At home, our students don’t usually enter reading contests like this. Take a look at this little guy in a reading competition with eight other schools in the area, a first for Uyoba School. Just a year earlier, Africa Hope Fund provided a new reading program with books for each student. Their test scores jumped that year.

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Carol Van Brugen
HOW TO HIDE AN ELEPHANT

It doesn’t seem possible that a thirteen foot tall mammal weighing more than 15,000 pounds can sneak up on a person. But look how this elephant’s color blends in with branches and woods. And how this herd coming through the woods and preparing to cross the South Luangwa River blends in so well, it’s nearly impossible to count them.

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Carol Van Brugen
ELEPHANTS AND PEANUTS

Yesterday I bought some salted peanuts in the shell. Today while I was waiting for water t boil for my tea, I grabbed a couple of peanuts, and a memory flashed past. I was very small and probably at a zoo, and feeding a solitary elephant a peanut as she reached her trunk over the metal fence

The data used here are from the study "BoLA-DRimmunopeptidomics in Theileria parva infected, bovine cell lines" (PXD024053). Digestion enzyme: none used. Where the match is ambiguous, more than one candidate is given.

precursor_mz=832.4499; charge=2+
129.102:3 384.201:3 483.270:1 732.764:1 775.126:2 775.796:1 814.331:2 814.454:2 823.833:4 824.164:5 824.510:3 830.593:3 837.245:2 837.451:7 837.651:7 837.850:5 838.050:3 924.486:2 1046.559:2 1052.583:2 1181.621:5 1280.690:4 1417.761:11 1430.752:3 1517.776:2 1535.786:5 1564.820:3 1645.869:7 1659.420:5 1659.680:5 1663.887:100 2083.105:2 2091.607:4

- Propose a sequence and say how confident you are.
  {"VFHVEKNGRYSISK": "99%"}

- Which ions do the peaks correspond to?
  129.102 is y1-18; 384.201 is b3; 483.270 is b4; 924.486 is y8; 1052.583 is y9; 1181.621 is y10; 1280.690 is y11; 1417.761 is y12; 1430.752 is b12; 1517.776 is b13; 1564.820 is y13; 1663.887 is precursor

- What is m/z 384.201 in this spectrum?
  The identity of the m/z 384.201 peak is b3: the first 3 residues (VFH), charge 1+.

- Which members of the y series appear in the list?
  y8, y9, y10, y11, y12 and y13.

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Carol Van Brugen
ELEPHANTS: A NATURAL SIGHT

Taken towards the end of the day, this photo of   a lagoon in the South Luangwa National Park is the very essence of the life elephants should lead. During the wet season, the lagoon is full of water, fish, and birds are abundant, herbivores like puku and impala are plentiful, and the elephants enjoy the luxury of spraying themselves with water.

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Carol Van Brugen
WE CAN DO THIS

Before I traveled to Zambia in 2011, I had no idea how close elephants are to extinction. I never thought about how many elephants died so their tusks could become ornaments and trophies. I didn’t understand that they have been hunted for their ivory for centuries.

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Carol Van Brugen
WHY ZAMBIA?

People ask Carol Van Bruggen and me, “Why Zambia? Why not do good work at home?" Our answer is that we do both and so do our board members/directors. Sharing our abundance with others doesn’t have borders.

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Carol Van Brugen
THE HISTORY OF IVORY

The word elephant comes from the Greek language for ivory. Elephants were hunted for their ivory before Egyptian King Tutankhamun, in power during the middle of the 12th century, was buried in a casket with 45,000 pieces of inlaid ivory. 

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Carol Van Brugen